1. “The “viewfinder” (image preview on the screen) flickers intermittently, which can be very distracting when trying to compose images” – does this happen in one of *-priority modes? The flickering can also happen in artificial lighting, when shutter speed (refresh rate) gets synced with light refresh rate
    2. “The bracketing exposure settings are sometimes incorrectly spaced, i.e., instead of being exposed at -3, -2, -1, 0, +1, +2, and +3; the sequence may be exposed at -3, -2, -1, 0, +1, +1, and +1.” – this one is weird. We’ll check it in more lighting situations and if there is a bug will fix it as soon as possible.
    3. “It can be hard to tell if manual overrides are set, leading to incorrect exposures.” – what do you mean by this? Do you mean that that manual settings are not visible all the time, or there are times when you set a setting, but it gets overwritten by auto one?
    4. “The very useful feature to separate the exposure point from the focus point doesn’t always work.” – could you, please let us know in what situations have you experienced this behavior? Please also note, that once you moved exposure away from its default position, exposure metering is switching from ‘center weighted’ to ‘spot’.

    Thank you again for you detailed review!

    1. Hello John,

      I appreciate your followup. I will respond publicly here and also privately via email.

      It is important to me that I maintain my independence from the manufacturers/developers of the products I review. That way, my readers can be assured my opinions are not based on influence from receiving free products. This may not be very significant for a $4 app, but it would be a serious matter for a $6000 pro DSLR body, for example. That’s why I chose to purchase the CameraPixels app rather than use a free trial version.

      Here are responses to your specific questions:
      1) I have not been able to replicate the problem where the display flickers during composition of the shot. I do recall that this occurred not in artificial lighting but outdoors in bright sunlight. I was in RAW mode and, as far as I can remember, using Auto or Shutter-priority mode.

      2) Thank you for investigating the problem with bracketing exposure settings. Your bracketing feature otherwise outperforms other apps’ bracketing capabilities, so I hope this bug can be resolved.

      3) I mean that manual overrides are not displayed clearly in the interface, so the photographer can easily forget that an override (such as for exposure compensation, shutter speed, ISO, or white balance) has been turned on. It would be great to have a prominent display of all settings that are not currently in Auto mode, similar to the interface for most standalone cameras.

      4) This problem occurs almost every time I use the app. The focus point adjustment (the square display in the viewfinder) is always available, but most of the time I cannot see or select the exposure point adjustment (the circular display in the viewfinder). I have no idea why this happens.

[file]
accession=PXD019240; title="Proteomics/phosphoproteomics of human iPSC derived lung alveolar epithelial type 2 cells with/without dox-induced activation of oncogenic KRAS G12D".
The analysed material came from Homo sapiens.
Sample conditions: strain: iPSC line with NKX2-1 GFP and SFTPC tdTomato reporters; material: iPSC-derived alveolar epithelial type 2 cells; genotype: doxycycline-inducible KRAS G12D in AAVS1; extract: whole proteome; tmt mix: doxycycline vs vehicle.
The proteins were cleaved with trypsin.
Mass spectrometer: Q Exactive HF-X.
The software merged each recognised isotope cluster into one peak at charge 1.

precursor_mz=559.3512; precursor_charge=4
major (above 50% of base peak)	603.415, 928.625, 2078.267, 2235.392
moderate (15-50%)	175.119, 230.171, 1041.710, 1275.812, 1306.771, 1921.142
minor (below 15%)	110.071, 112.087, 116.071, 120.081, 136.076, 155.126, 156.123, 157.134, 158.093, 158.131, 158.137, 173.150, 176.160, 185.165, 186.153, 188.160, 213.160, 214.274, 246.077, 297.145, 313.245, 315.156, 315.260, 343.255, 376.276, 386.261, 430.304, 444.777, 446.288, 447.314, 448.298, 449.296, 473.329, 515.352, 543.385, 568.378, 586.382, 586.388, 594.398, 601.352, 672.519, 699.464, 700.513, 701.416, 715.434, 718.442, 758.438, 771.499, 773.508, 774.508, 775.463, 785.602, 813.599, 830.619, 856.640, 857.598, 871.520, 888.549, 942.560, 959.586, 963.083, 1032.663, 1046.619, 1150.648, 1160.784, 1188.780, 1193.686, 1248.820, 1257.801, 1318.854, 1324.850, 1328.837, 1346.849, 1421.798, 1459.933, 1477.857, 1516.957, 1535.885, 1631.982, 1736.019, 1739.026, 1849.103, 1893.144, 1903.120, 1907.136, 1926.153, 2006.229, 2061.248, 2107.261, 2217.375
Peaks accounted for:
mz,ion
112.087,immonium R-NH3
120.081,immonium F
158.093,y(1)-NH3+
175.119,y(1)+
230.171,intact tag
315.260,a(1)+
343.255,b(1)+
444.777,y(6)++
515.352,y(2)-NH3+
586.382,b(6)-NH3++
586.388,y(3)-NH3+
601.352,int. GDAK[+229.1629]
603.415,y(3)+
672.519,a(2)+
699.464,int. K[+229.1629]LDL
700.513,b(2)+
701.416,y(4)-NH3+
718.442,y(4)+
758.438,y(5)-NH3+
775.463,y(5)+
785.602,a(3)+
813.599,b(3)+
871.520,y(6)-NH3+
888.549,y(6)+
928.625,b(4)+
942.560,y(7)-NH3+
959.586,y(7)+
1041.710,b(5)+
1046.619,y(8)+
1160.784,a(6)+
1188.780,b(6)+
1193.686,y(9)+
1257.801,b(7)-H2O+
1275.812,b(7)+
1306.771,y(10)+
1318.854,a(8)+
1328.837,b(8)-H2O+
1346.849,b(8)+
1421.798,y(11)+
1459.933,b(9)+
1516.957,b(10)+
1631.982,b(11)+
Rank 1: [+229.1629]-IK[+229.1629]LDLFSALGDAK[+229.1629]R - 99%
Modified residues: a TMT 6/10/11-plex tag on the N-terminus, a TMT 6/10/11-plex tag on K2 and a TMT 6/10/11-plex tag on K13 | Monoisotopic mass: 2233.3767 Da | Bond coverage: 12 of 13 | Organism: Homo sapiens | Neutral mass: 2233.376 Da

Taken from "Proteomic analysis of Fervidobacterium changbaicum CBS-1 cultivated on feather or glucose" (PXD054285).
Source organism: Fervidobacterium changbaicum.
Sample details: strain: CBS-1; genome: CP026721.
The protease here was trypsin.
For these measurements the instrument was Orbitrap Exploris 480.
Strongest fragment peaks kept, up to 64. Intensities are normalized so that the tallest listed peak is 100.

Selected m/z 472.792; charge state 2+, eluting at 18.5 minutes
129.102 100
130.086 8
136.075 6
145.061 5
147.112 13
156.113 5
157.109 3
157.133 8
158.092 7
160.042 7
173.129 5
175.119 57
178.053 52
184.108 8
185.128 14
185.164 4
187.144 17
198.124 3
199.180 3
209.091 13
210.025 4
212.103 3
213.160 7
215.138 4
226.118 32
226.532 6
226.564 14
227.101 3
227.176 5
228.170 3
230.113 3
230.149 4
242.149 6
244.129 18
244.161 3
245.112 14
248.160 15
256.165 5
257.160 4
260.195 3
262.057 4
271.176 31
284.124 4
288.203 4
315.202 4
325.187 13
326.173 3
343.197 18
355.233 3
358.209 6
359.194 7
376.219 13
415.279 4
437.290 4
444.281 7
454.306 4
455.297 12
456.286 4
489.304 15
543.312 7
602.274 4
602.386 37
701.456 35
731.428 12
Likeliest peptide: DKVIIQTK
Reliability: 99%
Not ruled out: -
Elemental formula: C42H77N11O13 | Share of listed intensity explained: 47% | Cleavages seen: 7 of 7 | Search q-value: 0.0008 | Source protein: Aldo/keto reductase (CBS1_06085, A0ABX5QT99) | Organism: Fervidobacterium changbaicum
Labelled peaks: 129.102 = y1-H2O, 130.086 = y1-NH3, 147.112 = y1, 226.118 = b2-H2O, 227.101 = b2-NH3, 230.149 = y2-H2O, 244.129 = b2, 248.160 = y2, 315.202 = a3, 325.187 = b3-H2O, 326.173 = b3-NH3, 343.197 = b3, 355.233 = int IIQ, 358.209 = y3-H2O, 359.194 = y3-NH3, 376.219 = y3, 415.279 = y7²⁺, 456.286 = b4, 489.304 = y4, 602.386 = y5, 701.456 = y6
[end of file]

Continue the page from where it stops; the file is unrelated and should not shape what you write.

Thanks for your followup. I look forward to using and reviewing the next version of CameraPixels when it is available.

      Kyle

      1. Hello Kyle,

        Thank you for your response!

        1. The flickering actually may occur also in daylight in one of the *-priority modes. Not frequently, but possible when the app tries to find the corresponding value for ISO or shutter speed to compensate for the created bias. We’ll try to improve on this one.

        2. Regarding the bracketing, one bug was just found, but it’s not related to the problem you’ve described (fix will be released this week). What can be the issue in your case, is more related to the limited precision of ISO setting. If you shoot not auto-EV brackets (means ISO or shutter speed in manual mode), you may experience this strange behavior. The app gives priority to the number of requested exposures, but it’s not necessary it can deliver all of them with different exposure. For example, if you lock the shutter speed, all exposures will have that parameter fixed and only ISO changing. For some resolutions the range is really small, so once the app hits the max ISO, it will deliver all other exposures equal. Same for the negative EV bias. There is also a “problem” with EXIF data on iPhones. Even though the app sets non-standard ISO to create a bracket, the ISO recorded to the file will be standardized.

        3. Yes, this point definitely needs more attention on our side 🙂 We’ll improve on this one as well, probably introducing a global setting for “Pro” view, where all manual settings will always be visible.

        4. Hmm, this is strange, never experienced this one. The only time when exposure area is hidden is when camera is in manual, iso- or shutter-priority modes (it must always be on screen in exposure auto mode). The reason for area to be hidden during *-priority modes is the way iPhone measures the exposure. Once the camera switched to *-priority mode, under the hood it actually goes to manual mode and the metering mode switched to center weighted. Therefore no matter where you place the exposure area, offset (from the optimal exposure) will still be measured using center weighted metering, not taking into account the area position.

        Once again thank you for your response and valuable comments!

        1. Thank you, John. Your response on Issue #2 makes perfect sense. The bracketing feature seems to work well given the constraints of the iOS camera hardware and software. I’ll keep testing on Issue #4 and will let you know if I discover a pattern determining when this problem occurs. On Issue #3, yes, please do launch a global switch (“Pro View”) to display all manual settings. That will be a huge help to photographers accustomed to using professional cameras. I look forward to trying out the next version. Your app is very promising and, with some attention to a few issues, could become the best pro-level camera control app on the market.